‘Stop Multiple Sclerosis’ Is Theme of World Brain Day
“Every year, we use World Brain Day to highlight an area of neurology that needs the world’s attention,” Tissa Wijeratne, MD, the World Brain Day chair, said in a press release. “Every five minutes, someone receives the life-altering diagnosis of multiple sclerosis, so the urgency of this matter could not be more apparent.”
The event is sponsored by the World Federation of Neurology (WFN) and the MS International Federation (MSIF), which are inviting all those living with MS, caregivers, healthcare providers, and MS organizations to participate in the presentations to use the #WorldBrainDay2021 hashtag. Participants also can use event banners and logos, which are available in the World Brain Day 2021 Toolkit.
Awareness and education — both on the part of the public and that of healthcare professionals — can help future MS patients obtain earlier diagnoses and faster access to disease-modifying therapies (DMTs).
“More than 2.8 million people of all ages live with multiple sclerosis around the world, and every one of those people has a story, friends, family and dreams,” said William Carroll, MD, president of WFN. “Our goal is to raise awareness for multiple sclerosis and its impact on the individuals who live with it, their loved ones and society to improve access to quality neurological care and life-changing treatments.”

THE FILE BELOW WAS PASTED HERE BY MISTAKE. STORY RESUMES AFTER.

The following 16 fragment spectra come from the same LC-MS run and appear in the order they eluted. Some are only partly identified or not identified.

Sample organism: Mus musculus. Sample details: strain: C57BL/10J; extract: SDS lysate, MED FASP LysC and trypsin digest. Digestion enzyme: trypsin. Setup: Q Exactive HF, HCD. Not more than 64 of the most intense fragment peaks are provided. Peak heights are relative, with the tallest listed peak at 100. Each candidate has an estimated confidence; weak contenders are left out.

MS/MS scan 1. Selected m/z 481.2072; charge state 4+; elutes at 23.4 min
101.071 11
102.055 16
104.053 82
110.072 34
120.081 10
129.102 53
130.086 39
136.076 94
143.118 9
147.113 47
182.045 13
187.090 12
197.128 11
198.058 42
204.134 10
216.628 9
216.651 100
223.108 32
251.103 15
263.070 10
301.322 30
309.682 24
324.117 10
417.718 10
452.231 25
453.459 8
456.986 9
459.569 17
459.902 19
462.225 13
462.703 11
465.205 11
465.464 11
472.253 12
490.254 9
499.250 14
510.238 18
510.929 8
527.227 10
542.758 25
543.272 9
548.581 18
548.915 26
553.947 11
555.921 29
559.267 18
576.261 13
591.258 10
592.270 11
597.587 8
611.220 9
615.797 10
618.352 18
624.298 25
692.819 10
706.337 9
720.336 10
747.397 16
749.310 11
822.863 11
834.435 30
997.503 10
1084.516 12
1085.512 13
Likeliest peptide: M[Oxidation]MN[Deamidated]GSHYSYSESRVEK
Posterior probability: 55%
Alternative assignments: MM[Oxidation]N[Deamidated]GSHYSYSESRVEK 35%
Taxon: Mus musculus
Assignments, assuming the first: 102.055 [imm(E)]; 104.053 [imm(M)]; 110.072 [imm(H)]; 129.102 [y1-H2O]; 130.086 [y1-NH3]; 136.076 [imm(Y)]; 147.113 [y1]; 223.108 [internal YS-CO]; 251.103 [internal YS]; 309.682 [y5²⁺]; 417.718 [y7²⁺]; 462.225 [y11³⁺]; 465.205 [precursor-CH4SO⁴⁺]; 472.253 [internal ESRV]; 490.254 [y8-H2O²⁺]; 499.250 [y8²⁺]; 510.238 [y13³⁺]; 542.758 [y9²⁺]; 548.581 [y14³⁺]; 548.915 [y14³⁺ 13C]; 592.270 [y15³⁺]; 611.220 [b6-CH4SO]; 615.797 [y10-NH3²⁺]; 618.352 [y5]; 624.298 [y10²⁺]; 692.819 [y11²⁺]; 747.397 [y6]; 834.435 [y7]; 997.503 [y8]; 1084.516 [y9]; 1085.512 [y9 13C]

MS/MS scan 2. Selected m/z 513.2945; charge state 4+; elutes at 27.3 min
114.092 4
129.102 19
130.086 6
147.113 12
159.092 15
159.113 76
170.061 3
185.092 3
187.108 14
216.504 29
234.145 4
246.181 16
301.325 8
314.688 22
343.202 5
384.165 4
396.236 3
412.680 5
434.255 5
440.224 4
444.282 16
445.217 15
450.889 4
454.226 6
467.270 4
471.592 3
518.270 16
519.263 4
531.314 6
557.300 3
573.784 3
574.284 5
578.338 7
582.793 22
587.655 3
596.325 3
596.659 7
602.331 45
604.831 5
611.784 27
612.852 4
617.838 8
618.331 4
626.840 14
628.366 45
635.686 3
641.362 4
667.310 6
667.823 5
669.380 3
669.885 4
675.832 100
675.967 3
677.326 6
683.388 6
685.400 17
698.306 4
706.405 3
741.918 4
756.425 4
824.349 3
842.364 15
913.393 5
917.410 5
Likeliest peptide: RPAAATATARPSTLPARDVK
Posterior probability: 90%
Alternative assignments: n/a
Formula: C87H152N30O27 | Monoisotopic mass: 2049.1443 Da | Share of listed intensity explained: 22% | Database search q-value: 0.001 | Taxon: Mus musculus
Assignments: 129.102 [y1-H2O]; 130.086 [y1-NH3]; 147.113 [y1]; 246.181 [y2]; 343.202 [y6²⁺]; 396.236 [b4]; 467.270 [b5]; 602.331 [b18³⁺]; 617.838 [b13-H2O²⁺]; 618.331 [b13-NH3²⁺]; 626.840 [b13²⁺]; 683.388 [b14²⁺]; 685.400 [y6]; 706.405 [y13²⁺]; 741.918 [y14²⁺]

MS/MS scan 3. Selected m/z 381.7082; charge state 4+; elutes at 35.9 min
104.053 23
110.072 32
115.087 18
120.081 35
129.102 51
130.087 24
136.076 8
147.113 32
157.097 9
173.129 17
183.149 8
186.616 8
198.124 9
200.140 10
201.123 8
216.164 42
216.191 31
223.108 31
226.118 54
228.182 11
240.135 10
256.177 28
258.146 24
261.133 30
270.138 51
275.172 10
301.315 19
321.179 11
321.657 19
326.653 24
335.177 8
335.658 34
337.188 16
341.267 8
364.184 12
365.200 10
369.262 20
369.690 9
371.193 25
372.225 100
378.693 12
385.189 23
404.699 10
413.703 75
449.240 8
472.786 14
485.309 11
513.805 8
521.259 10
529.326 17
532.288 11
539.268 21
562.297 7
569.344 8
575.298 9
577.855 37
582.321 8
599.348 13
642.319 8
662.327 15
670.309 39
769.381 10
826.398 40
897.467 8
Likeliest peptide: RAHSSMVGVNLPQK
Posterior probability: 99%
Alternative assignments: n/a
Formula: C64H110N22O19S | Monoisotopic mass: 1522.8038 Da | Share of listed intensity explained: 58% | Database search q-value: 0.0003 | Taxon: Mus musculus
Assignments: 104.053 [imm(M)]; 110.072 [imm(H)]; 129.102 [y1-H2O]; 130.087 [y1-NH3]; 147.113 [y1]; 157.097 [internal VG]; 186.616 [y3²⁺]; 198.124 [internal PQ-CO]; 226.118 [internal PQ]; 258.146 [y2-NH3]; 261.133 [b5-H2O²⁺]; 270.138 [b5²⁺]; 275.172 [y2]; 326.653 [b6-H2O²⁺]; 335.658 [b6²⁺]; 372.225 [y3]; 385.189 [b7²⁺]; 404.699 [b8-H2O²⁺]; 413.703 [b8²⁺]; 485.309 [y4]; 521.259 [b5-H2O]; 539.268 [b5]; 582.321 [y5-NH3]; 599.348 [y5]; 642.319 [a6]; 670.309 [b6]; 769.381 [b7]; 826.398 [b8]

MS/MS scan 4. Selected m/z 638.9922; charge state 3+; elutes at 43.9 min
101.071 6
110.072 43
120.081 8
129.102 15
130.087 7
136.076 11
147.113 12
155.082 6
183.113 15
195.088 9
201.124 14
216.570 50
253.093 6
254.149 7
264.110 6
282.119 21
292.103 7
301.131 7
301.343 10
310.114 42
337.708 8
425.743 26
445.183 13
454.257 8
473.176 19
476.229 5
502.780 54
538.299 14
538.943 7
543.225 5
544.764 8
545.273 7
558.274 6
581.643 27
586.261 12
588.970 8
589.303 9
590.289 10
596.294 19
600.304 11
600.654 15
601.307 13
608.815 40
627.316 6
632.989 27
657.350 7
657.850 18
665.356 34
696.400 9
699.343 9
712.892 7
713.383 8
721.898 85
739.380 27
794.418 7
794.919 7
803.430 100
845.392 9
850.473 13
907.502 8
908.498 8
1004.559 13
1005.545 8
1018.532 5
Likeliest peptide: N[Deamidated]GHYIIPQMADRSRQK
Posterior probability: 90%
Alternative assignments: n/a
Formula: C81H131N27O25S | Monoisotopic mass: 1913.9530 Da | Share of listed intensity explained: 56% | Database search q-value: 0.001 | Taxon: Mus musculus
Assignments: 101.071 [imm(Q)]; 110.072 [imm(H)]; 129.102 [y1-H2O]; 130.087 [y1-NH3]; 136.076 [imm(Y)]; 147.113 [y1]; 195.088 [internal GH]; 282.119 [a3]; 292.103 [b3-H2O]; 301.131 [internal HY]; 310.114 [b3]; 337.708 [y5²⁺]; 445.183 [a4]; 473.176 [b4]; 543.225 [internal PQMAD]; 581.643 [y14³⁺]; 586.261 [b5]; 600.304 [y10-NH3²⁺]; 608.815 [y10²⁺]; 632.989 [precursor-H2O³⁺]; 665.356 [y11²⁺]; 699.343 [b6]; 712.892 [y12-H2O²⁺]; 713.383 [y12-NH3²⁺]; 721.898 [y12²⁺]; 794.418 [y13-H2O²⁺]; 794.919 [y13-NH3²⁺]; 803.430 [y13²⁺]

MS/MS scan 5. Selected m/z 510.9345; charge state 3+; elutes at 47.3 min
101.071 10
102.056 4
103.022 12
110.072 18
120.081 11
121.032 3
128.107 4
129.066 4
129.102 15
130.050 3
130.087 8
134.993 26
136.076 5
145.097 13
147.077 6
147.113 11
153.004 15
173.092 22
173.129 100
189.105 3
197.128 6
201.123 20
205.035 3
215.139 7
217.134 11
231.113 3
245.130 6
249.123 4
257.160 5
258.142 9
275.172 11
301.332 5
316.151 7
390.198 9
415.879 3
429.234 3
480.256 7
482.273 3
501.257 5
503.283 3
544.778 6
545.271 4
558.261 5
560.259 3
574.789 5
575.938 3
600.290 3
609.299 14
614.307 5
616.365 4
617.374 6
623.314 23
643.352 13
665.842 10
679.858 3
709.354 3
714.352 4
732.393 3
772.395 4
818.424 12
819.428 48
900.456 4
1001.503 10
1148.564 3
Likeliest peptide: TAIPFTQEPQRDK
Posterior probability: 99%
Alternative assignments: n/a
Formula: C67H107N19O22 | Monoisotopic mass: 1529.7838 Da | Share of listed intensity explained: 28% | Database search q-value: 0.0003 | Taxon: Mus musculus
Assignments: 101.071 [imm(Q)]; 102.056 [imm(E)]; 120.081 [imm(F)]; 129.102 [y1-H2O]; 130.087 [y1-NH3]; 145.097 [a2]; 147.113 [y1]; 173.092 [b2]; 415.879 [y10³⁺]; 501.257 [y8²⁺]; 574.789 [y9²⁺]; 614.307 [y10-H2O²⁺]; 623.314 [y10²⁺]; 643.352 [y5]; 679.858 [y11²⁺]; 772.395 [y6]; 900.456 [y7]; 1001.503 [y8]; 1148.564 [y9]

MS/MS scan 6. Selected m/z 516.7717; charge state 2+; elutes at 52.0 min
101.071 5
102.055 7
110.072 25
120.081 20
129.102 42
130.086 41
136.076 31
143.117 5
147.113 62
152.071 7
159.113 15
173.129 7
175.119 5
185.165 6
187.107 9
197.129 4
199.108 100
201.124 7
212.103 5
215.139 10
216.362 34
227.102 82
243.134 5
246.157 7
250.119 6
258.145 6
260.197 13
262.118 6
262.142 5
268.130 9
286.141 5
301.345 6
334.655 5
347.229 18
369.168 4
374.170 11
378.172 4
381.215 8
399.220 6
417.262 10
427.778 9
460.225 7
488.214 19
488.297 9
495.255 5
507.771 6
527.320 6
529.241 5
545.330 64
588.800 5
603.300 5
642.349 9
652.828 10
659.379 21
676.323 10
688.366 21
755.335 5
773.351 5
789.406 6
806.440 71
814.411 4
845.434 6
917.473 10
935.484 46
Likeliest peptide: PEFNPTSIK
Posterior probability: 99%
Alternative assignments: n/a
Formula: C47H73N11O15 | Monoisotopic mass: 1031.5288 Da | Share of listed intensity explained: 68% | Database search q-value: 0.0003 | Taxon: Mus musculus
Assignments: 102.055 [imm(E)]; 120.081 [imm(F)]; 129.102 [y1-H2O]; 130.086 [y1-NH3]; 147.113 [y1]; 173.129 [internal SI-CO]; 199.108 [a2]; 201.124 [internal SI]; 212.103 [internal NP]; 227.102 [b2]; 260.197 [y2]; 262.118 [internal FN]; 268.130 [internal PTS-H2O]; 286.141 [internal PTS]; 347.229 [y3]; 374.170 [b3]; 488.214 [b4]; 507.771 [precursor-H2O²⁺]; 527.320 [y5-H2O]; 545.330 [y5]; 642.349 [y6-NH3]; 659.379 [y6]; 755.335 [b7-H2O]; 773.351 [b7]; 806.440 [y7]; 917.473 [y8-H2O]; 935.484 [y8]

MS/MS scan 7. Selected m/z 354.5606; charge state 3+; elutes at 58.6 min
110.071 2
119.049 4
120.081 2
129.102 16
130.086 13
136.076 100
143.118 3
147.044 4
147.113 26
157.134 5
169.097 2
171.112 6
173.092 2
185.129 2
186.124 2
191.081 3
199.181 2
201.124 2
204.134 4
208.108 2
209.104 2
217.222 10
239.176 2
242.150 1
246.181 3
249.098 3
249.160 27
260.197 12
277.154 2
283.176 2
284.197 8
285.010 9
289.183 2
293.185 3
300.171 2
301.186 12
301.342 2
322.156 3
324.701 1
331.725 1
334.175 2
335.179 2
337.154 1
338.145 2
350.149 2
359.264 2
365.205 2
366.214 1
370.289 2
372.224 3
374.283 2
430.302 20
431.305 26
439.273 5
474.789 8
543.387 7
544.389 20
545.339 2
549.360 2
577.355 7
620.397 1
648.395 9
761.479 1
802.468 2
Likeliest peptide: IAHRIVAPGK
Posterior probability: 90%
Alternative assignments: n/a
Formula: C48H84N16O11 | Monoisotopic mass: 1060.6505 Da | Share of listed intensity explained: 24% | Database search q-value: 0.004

Although the disorder does not yet have a cure, DMTs now exist that can slow MS progression and improve the quality of life for those with access to them. Access to DMTs, however, is distributed unevenly around the world, with many regions lacking any such therapy.
The MSIF recently published a report called the Atlas of MS, covering topics such as its prevalence, demographics, and clinical management.
According to the report:
- More than three-quarters of countries in the world face obstacles to early diagnosis;
- People lack adequate access to DMTs in approximately 70% of countries;
- Therapies for the disorder’s less-visible features, such as fatigue and cognitive impairment, are unavailable in 20% of countries.
The World Brain Day action page contains more information about how to get involved personally. It also contains downloadable tools such as posters, brochures, and presentation slides.
“We are delighted to partner with the World Federation of Neurology to shine a spotlight on multiple sclerosis this World Brain Day,” said Rachel King, international evidence manager for MSIF.
“While there is no cure for multiple sclerosis, much progress has been made in recent years to improve treatment options for people with multiple sclerosis. We now need to come together to ensure that everyone can access the right treatment at the right time,” she concluded.